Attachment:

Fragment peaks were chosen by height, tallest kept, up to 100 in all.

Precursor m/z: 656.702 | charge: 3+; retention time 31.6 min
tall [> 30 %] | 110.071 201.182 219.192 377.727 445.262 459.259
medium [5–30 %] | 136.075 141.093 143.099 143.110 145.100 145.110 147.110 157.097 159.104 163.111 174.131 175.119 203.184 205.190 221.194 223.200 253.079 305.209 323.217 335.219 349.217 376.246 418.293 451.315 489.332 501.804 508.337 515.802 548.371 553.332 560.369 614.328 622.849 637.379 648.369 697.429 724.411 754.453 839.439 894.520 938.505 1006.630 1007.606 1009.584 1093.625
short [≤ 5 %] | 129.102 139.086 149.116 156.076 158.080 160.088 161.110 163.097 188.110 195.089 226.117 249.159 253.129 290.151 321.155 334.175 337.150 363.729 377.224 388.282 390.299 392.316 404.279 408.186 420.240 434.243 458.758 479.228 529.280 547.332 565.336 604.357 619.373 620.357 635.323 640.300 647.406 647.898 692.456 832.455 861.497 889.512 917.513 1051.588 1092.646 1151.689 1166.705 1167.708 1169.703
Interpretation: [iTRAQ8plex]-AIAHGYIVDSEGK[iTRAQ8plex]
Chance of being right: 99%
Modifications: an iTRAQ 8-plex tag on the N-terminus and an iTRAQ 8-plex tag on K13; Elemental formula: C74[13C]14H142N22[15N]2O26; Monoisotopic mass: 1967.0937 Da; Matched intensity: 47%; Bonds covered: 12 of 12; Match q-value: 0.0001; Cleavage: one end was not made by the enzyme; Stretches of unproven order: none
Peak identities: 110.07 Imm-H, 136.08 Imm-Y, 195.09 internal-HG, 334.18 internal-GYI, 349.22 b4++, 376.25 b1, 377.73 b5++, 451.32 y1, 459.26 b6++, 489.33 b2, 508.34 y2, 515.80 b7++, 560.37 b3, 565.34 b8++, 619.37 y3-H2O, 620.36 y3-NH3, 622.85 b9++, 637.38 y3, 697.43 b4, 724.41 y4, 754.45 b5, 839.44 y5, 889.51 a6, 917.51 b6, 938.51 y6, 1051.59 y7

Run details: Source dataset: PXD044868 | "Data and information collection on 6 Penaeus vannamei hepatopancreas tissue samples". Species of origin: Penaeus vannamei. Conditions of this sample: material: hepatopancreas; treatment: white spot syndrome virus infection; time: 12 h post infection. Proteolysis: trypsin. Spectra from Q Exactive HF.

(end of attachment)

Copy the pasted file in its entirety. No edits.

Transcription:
Fragment peaks were chosen by height, tallest kept, up to 100 in all.

Precursor m/z: 656.702 | charge: 3+; retention time 31.6 min
tall [> 30 %] | 110.071 201.182 219.192 377.727 445.262 459.259
medium [5–30 %] | 136.075 141.093 143.099 143.110 145.100 145.110 147.110 157.097 159.104 163.111 174.131 175.119 203.184 205.190 221.194 223.200 253.079 305.209 323.217 335.219 349.217 376.246 418.293 451.315 489.332 501.804 508.337 515.802 548.371 553.332 560.369 614.328 622.849 637.379 648.369 697.429 724.411 754.453 839.439 894.520 938.505 1006.630 1007.606 1009.584 1093.625
short [≤ 5 %] | 129.102 139.086 149.116 156.076 158.080 160.088 161.110 163.097 188.110 195.089 226.117 249.159 253.129 290.151 321.155 334.175 337.150 363.729 377.224 388.282 390.299 392.316 404.279 408.186 420.240 434.243 458.758 479.228 529.280 547.332 565.336 604.357 619.373 620.357 635.323 640.300 647.406 647.898 692.456 832.455 861.497 889.512 917.513 1051.588 1092.646 1151.689 1166.705 1167.708 1169.703
Interpretation: [iTRAQ8plex]-AIAHGYIVDSEGK[iTRAQ8plex]
Chance of being right: 99%
Modifications: an iTRAQ 8-plex tag on the N-terminus and an iTRAQ 8-plex tag on K13; Elemental formula: C74[13C]14H142N22[15N]2O26; Monoisotopic mass: 1967.0937 Da; Matched intensity: 47%; Bonds covered: 12 of 12; Match q-value: 0.0001; Cleavage: one end was not made by the enzyme; Stretches of unproven order: none
Peak identities: 110.07 Imm-H, 136.08 Imm-Y, 195.09 internal-HG, 334.18 internal-GYI, 349.22 b4++, 376.25 b1, 377.73 b5++, 451.32 y1, 459.26 b6++, 489.33 b2, 508.34 y2, 515.80 b7++, 560.37 b3, 565.34 b8++, 619.37 y3-H2O, 620.36 y3-NH3, 622.85 b9++, 637.38 y3, 697.43 b4, 724.41 y4, 754.45 b5, 839.44 y5, 889.51 a6, 917.51 b6, 938.51 y6, 1051.59 y7

Run details: Source dataset: PXD044868 | "Data and information collection on 6 Penaeus vannamei hepatopancreas tissue samples". Species of origin: Penaeus vannamei. Conditions of this sample: material: hepatopancreas; treatment: white spot syndrome virus infection; time: 12 h post infection. Proteolysis: trypsin. Spectra from Q Exactive HF.